Avian Behavior Managing Common Presentations
World Small Animal Veterinary Association Congress Proceedings, 2017
Thomas N. Tully, Jr., DVM, MS, DABVP (Avian), DECZM (Avian)
Veterinary Clinical Sciences, School of Veterinary Medicine, Louisiana State University, Baton Rouge, LA, USA

It is important to know that parrots and cockatoos form the order Psittaciformes. There are approximately 350 species and 74 genera of this large and distinct avian order. Parrot behavior, for the most part is based on a flock mentality. There is interaction with other birds for nest sites, mates, and the reuse of nest sites if there was successful production the year before. This interaction can expand to feeding the young. It has been noted that there are significant behavior differences in Amazona spp. when feeding their young. Some island species of Amazona feed their young 4–5 times a day while mainland species may only feed their young twice a day. Such a difference of feeding the young by parrot species of the same genus may be a learned behavior due to the quality and quantity of food available within their environment.

The sensory perception by most if not all parrots is very keen and important for survival since these are prey species. With most avian species males showed a higher frequency of aggressive behavior. Of course there were a few exceptions but this is the case with many other avian orders. Again through field observation the avian social status is significantly influenced by size age and gender. It has been speculated that pair bonding increases social status of psittacine birds within a group, but has yet to be scientifically validated. Avian species in the wild have developed complex ritualized postural displays to help solve disputes between birds. Allofeeding, allopreening, and pair bonding are all examples of social interaction of parrot species in the wild. Often the natural diets of parrots are related to appearance, taste, and sensory stimulation. Considerations for selecting an avian diet in order to have a positive effect on its behavior is for one to have knowledge of specific appetites for effective supplementation, maximize food palatability and feed acceptance, and enrichment. It is up to the owner to regularly evaluate their animal(s) eating habits.

Sleep is often overlooked by pet owners and veterinarians alike as an important condition to maintain and promote excellent avian behavior. In birds, slow wave sleep (SWS) is most important for restorative functions. Paradoxical sleep (PS)/rapid eye movement (REM) is suspect to be associated with brain development and learning. Paradoxical sleep always preceded by slow wave sleep in birds studied. In birds that are missing sleep spindles, these are involved in burst of activity that are believed to decrease sensitivity to sensory input. Most orders of birds, as with marine mammals have unihemispheric sleep including half-moon conures. Sleep is the single behavior that occupies the greatest proportion of a parrot’s day, based on scientific studies. In rat pups it was shown that even brief periods of maternal separation, >3 hours during the first weeks of life results in long lasting changes in responsiveness to stress and reactivity to novelty. Therefore, hand­ rearing parrots deprive the birds from parental contact to establish normal social preferences and normal sexual preference. Scientific investigations have shown that when hand rearing parrots this affects males more severely than females. It appears with captive raised psittacine species that hand raised birds had a stronger presence to humans rather than conspecifics. Also there is a tendency for hand raised parrots to develop neophobia. With a perceived behavior problem, the question must be asked if it is truly a behavior problem or a manifestation of normal behavior for that particular parrot species. Parrots are naturally loud, independent, and monogamous which is in direct conflict with desired pet behavior. Companion avian owners should be educated on the birds they own and practice operant behavior techniques. Operant behavior techniques are where the bird behaves in a manner desirable to the owner. With operant behavior, the owner must understand that adverse behavior is directly influenced by the event before and after the unwanted behavior occurs. Behaviors are reflexive and learned, reinforced and are influenced by both positive and negative reinforcement. Punishment is an ineffective training method because the animal is in control to respond and if it does not respond favorably then is subjected to, in many cases, increased degrees of punishment.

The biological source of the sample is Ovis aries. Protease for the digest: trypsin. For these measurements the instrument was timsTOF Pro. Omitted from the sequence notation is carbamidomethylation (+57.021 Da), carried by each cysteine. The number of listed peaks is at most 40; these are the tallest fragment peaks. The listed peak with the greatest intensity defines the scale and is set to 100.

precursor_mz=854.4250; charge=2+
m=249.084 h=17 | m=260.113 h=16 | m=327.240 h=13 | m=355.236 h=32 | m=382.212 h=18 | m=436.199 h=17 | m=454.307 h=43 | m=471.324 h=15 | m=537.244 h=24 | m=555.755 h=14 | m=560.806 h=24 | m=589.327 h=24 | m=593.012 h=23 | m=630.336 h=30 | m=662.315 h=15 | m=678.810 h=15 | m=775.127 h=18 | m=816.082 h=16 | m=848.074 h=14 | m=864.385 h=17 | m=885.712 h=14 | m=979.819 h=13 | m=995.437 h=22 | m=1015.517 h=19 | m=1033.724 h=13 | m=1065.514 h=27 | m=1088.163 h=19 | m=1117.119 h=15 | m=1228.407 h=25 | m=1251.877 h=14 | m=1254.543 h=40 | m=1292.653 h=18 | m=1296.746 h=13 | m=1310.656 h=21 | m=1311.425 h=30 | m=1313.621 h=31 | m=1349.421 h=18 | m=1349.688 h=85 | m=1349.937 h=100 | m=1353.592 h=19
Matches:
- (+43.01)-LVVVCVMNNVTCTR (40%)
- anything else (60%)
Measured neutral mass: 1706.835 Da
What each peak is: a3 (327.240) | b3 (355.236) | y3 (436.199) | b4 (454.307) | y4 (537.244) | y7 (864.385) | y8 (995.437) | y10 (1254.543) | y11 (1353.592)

Basic Tenants of Behavior Modification